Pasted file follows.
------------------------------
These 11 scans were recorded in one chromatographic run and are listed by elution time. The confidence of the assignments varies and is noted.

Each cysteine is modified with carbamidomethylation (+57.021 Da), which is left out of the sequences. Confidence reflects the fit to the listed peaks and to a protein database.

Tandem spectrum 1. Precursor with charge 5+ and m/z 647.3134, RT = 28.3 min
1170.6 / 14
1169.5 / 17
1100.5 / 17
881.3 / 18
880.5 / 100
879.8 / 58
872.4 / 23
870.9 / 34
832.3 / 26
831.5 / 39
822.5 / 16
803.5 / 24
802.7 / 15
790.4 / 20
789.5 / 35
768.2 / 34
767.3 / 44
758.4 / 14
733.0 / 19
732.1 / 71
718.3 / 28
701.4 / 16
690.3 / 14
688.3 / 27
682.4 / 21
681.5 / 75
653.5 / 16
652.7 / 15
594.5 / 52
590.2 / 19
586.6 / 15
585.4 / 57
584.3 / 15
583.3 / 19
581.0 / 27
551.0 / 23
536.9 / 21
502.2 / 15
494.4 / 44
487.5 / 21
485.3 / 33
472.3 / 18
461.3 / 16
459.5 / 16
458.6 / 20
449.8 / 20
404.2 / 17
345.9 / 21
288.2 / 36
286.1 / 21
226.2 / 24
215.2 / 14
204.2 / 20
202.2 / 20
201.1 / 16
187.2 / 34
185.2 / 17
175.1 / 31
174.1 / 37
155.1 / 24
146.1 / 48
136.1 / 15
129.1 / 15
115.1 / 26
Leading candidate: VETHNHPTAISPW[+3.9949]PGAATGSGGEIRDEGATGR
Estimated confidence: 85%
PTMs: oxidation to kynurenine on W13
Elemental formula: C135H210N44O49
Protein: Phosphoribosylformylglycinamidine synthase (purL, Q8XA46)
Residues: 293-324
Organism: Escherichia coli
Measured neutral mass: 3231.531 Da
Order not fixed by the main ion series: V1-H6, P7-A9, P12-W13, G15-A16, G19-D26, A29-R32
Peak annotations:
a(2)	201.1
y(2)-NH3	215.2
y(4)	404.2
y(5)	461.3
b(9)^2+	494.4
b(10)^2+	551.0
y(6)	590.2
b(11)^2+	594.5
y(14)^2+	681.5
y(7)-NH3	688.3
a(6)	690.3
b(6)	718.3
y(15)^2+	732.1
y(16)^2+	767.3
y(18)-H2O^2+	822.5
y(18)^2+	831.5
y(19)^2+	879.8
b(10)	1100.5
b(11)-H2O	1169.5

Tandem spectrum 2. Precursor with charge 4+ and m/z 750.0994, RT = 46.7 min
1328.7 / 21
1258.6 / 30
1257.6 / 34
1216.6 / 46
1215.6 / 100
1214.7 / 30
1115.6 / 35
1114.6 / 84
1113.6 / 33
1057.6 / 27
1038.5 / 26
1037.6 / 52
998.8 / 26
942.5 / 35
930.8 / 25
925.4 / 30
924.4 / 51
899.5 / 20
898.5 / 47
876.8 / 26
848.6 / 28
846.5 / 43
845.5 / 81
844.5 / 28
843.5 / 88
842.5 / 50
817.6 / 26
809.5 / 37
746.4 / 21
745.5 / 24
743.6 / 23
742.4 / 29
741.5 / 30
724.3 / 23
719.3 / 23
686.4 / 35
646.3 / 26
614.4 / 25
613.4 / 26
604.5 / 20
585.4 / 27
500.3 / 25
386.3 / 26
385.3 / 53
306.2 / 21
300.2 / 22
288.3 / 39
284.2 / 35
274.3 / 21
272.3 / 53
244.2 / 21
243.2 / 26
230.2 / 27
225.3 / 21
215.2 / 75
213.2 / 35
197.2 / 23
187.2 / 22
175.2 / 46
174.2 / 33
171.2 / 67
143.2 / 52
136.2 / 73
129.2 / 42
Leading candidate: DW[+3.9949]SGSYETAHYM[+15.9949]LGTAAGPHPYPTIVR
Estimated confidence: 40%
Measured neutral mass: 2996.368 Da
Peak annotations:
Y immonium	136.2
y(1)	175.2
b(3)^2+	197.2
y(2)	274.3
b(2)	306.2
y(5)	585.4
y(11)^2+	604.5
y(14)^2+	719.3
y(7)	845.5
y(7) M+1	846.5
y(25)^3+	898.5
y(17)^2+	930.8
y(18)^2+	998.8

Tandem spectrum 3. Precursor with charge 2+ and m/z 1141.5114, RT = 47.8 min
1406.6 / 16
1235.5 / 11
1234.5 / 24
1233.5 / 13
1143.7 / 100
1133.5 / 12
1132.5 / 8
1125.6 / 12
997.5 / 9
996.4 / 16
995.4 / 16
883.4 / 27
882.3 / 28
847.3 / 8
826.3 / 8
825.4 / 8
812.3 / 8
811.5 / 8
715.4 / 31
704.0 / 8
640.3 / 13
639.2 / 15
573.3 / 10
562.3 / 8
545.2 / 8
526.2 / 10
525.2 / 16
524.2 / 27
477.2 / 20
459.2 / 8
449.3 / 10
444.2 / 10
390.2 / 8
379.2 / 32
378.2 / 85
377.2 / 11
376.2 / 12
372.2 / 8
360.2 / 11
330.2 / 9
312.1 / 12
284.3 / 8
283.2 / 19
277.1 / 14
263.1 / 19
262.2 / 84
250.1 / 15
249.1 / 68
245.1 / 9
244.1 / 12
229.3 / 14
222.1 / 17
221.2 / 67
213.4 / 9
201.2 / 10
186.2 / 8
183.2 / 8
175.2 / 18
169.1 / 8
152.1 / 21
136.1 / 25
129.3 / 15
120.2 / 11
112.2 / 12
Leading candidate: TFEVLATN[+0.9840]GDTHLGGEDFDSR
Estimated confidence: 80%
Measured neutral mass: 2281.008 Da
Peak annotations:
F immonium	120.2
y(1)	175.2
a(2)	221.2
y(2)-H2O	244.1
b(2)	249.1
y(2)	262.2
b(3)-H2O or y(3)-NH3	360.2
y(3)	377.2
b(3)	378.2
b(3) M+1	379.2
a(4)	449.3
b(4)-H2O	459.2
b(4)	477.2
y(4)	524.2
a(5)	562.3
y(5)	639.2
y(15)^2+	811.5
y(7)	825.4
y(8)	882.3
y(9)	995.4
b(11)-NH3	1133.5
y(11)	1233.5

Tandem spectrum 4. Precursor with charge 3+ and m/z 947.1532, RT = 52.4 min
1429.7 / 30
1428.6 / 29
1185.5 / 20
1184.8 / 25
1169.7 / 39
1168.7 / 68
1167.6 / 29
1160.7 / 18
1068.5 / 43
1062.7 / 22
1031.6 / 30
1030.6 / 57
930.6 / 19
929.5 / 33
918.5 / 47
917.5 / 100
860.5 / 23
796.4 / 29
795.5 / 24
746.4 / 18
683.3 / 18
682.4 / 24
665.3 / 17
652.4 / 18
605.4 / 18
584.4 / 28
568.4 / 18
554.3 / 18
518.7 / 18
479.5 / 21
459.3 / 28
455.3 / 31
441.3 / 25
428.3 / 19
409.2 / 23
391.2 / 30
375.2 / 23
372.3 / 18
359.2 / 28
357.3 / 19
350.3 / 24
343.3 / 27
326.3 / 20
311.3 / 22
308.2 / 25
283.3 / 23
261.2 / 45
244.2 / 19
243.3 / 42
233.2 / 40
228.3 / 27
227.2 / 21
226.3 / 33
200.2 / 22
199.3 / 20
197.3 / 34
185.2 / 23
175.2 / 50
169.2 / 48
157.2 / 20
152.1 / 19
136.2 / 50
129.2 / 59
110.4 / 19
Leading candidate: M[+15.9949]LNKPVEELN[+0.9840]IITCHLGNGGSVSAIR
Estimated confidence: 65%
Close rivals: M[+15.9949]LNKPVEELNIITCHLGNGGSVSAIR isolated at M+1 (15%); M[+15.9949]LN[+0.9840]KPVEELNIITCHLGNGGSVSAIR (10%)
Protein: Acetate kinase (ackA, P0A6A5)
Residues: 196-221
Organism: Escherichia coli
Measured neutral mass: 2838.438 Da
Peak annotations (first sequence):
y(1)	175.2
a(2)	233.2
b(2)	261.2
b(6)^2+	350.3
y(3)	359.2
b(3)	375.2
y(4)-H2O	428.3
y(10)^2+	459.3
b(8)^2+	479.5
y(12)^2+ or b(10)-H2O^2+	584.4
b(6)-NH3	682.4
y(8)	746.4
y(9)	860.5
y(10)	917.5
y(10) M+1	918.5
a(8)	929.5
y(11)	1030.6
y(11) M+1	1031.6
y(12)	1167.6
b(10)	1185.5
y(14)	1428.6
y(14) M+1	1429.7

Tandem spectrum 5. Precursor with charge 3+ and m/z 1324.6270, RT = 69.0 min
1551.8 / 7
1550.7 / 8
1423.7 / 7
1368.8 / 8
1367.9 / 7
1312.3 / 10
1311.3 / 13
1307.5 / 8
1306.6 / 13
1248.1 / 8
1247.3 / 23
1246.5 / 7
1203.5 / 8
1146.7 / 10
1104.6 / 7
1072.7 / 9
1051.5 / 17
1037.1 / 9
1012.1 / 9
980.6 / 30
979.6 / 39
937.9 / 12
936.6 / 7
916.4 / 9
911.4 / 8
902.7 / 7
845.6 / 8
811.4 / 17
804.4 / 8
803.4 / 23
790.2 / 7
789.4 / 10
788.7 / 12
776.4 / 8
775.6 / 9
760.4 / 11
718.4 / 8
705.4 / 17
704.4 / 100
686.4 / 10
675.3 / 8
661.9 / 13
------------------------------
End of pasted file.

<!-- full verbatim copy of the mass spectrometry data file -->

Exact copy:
These 11 scans were recorded in one chromatographic run and are listed by elution time. The confidence of the assignments varies and is noted.

Each cysteine is modified with carbamidomethylation (+57.021 Da), which is left out of the sequences. Confidence reflects the fit to the listed peaks and to a protein database.

Tandem spectrum 1. Precursor with charge 5+ and m/z 647.3134, RT = 28.3 min
1170.6 / 14
1169.5 / 17
1100.5 / 17
881.3 / 18
880.5 / 100
879.8 / 58
872.4 / 23
870.9 / 34
832.3 / 26
831.5 / 39
822.5 / 16
803.5 / 24
802.7 / 15
790.4 / 20
789.5 / 35
768.2 / 34
767.3 / 44
758.4 / 14
733.0 / 19
732.1 / 71
718.3 / 28
701.4 / 16
690.3 / 14
688.3 / 27
682.4 / 21
681.5 / 75
653.5 / 16
652.7 / 15
594.5 / 52
590.2 / 19
586.6 / 15
585.4 / 57
584.3 / 15
583.3 / 19
581.0 / 27
551.0 / 23
536.9 / 21
502.2 / 15
494.4 / 44
487.5 / 21
485.3 / 33
472.3 / 18
461.3 / 16
459.5 / 16
458.6 / 20
449.8 / 20
404.2 / 17
345.9 / 21
288.2 / 36
286.1 / 21
226.2 / 24
215.2 / 14
204.2 / 20
202.2 / 20
201.1 / 16
187.2 / 34
185.2 / 17
175.1 / 31
174.1 / 37
155.1 / 24
146.1 / 48
136.1 / 15
129.1 / 15
115.1 / 26
Leading candidate: VETHNHPTAISPW[+3.9949]PGAATGSGGEIRDEGATGR
Estimated confidence: 85%
PTMs: oxidation to kynurenine on W13
Elemental formula: C135H210N44O49
Protein: Phosphoribosylformylglycinamidine synthase (purL, Q8XA46)
Residues: 293-324
Organism: Escherichia coli
Measured neutral mass: 3231.531 Da
Order not fixed by the main ion series: V1-H6, P7-A9, P12-W13, G15-A16, G19-D26, A29-R32
Peak annotations:
a(2)	201.1
y(2)-NH3	215.2
y(4)	404.2
y(5)	461.3
b(9)^2+	494.4
b(10)^2+	551.0
y(6)	590.2
b(11)^2+	594.5
y(14)^2+	681.5
y(7)-NH3	688.3
a(6)	690.3
b(6)	718.3
y(15)^2+	732.1
y(16)^2+	767.3
y(18)-H2O^2+	822.5
y(18)^2+	831.5
y(19)^2+	879.8
b(10)	1100.5
b(11)-H2O	1169.5

Tandem spectrum 2. Precursor with charge 4+ and m/z 750.0994, RT = 46.7 min
1328.7 / 21
1258.6 / 30
1257.6 / 34
1216.6 / 46
1215.6 / 100
1214.7 / 30
1115.6 / 35
1114.6 / 84
1113.6 / 33
1057.6 / 27
1038.5 / 26
1037.6 / 52
998.8 / 26
942.5 / 35
930.8 / 25
925.4 / 30
924.4 / 51
899.5 / 20
898.5 / 47
876.8 / 26
848.6 / 28
846.5 / 43
845.5 / 81
844.5 / 28
843.5 / 88
842.5 / 50
817.6 / 26
809.5 / 37
746.4 / 21
745.5 / 24
743.6 / 23
742.4 / 29
741.5 / 30
724.3 / 23
719.3 / 23
686.4 / 35
646.3 / 26
614.4 / 25
613.4 / 26
604.5 / 20
585.4 / 27
500.3 / 25
386.3 / 26
385.3 / 53
306.2 / 21
300.2 / 22
288.3 / 39
284.2 / 35
274.3 / 21
272.3 / 53
244.2 / 21
243.2 / 26
230.2 / 27
225.3 / 21
215.2 / 75
213.2 / 35
197.2 / 23
187.2 / 22
175.2 / 46
174.2 / 33
171.2 / 67
143.2 / 52
136.2 / 73
129.2 / 42
Leading candidate: DW[+3.9949]SGSYETAHYM[+15.9949]LGTAAGPHPYPTIVR
Estimated confidence: 40%
Measured neutral mass: 2996.368 Da
Peak annotations:
Y immonium	136.2
y(1)	175.2
b(3)^2+	197.2
y(2)	274.3
b(2)	306.2
y(5)	585.4
y(11)^2+	604.5
y(14)^2+	719.3
y(7)	845.5
y(7) M+1	846.5
y(25)^3+	898.5
y(17)^2+	930.8
y(18)^2+	998.8

Tandem spectrum 3. Precursor with charge 2+ and m/z 1141.5114, RT = 47.8 min
1406.6 / 16
1235.5 / 11
1234.5 / 24
1233.5 / 13
1143.7 / 100
1133.5 / 12
1132.5 / 8
1125.6 / 12
997.5 / 9
996.4 / 16
995.4 / 16
883.4 / 27
882.3 / 28
847.3 / 8
826.3 / 8
825.4 / 8
812.3 / 8
811.5 / 8
715.4 / 31
704.0 / 8
640.3 / 13
639.2 / 15
573.3 / 10
562.3 / 8
545.2 / 8
526.2 / 10
525.2 / 16
524.2 / 27
477.2 / 20
459.2 / 8
449.3 / 10
444.2 / 10
390.2 / 8
379.2 / 32
378.2 / 85
377.2 / 11
376.2 / 12
372.2 / 8
360.2 / 11
330.2 / 9
312.1 / 12
284.3 / 8
283.2 / 19
277.1 / 14
263.1 / 19
262.2 / 84
250.1 / 15
249.1 / 68
245.1 / 9
244.1 / 12
229.3 / 14
222.1 / 17
221.2 / 67
213.4 / 9
201.2 / 10
186.2 / 8
183.2 / 8
175.2 / 18
169.1 / 8
152.1 / 21
136.1 / 25
129.3 / 15
120.2 / 11
112.2 / 12
Leading candidate: TFEVLATN[+0.9840]GDTHLGGEDFDSR
Estimated confidence: 80%
Measured neutral mass: 2281.008 Da
Peak annotations:
F immonium	120.2
y(1)	175.2
a(2)	221.2
y(2)-H2O	244.1
b(2)	249.1
y(2)	262.2
b(3)-H2O or y(3)-NH3	360.2
y(3)	377.2
b(3)	378.2
b(3) M+1	379.2
a(4)	449.3
b(4)-H2O	459.2
b(4)	477.2
y(4)	524.2
a(5)	562.3
y(5)	639.2
y(15)^2+	811.5
y(7)	825.4
y(8)	882.3
y(9)	995.4
b(11)-NH3	1133.5
y(11)	1233.5

Tandem spectrum 4. Precursor with charge 3+ and m/z 947.1532, RT = 52.4 min
1429.7 / 30
1428.6 / 29
1185.5 / 20
1184.8 / 25
1169.7 / 39
1168.7 / 68
1167.6 / 29
1160.7 / 18
1068.5 / 43
1062.7 / 22
1031.6 / 30
1030.6 / 57
930.6 / 19
929.5 / 33
918.5 / 47
917.5 / 100
860.5 / 23
796.4 / 29
795.5 / 24
746.4 / 18
683.3 / 18
682.4 / 24
665.3 / 17
652.4 / 18
605.4 / 18
584.4 / 28
568.4 / 18
554.3 / 18
518.7 / 18
479.5 / 21
459.3 / 28
455.3 / 31
441.3 / 25
428.3 / 19
409.2 / 23
391.2 / 30
375.2 / 23
372.3 / 18
359.2 / 28
357.3 / 19
350.3 / 24
343.3 / 27
326.3 / 20
311.3 / 22
308.2 / 25
283.3 / 23
261.2 / 45
244.2 / 19
243.3 / 42
233.2 / 40
228.3 / 27
227.2 / 21
226.3 / 33
200.2 / 22
199.3 / 20
197.3 / 34
185.2 / 23
175.2 / 50
169.2 / 48
157.2 / 20
152.1 / 19
136.2 / 50
129.2 / 59
110.4 / 19
Leading candidate: M[+15.9949]LNKPVEELN[+0.9840]IITCHLGNGGSVSAIR
Estimated confidence: 65%
Close rivals: M[+15.9949]LNKPVEELNIITCHLGNGGSVSAIR isolated at M+1 (15%); M[+15.9949]LN[+0.9840]KPVEELNIITCHLGNGGSVSAIR (10%)
Protein: Acetate kinase (ackA, P0A6A5)
Residues: 196-221
Organism: Escherichia coli
Measured neutral mass: 2838.438 Da
Peak annotations (first sequence):
y(1)	175.2
a(2)	233.2
b(2)	261.2
b(6)^2+	350.3
y(3)	359.2
b(3)	375.2
y(4)-H2O	428.3
y(10)^2+	459.3
b(8)^2+	479.5
y(12)^2+ or b(10)-H2O^2+	584.4
b(6)-NH3	682.4
y(8)	746.4
y(9)	860.5
y(10)	917.5
y(10) M+1	918.5
a(8)	929.5
y(11)	1030.6
y(11) M+1	1031.6
y(12)	1167.6
b(10)	1185.5
y(14)	1428.6
y(14) M+1	1429.7

Tandem spectrum 5. Precursor with charge 3+ and m/z 1324.6270, RT = 69.0 min
1551.8 / 7
1550.7 / 8
1423.7 / 7
1368.8 / 8
1367.9 / 7
1312.3 / 10
1311.3 / 13
1307.5 / 8
1306.6 / 13
1248.1 / 8
1247.3 / 23
1246.5 / 7
1203.5 / 8
1146.7 / 10
1104.6 / 7
1072.7 / 9
1051.5 / 17
1037.1 / 9
1012.1 / 9
980.6 / 30
979.6 / 39
937.9 / 12
936.6 / 7
916.4 / 9
911.4 / 8
902.7 / 7
845.6 / 8
811.4 / 17
804.4 / 8
803.4 / 23
790.2 / 7
789.4 / 10
788.7 / 12
776.4 / 8
775.6 / 9
760.4 / 11
718.4 / 8
705.4 / 17
704.4 / 100
686.4 / 10
675.3 / 8
661.9 / 13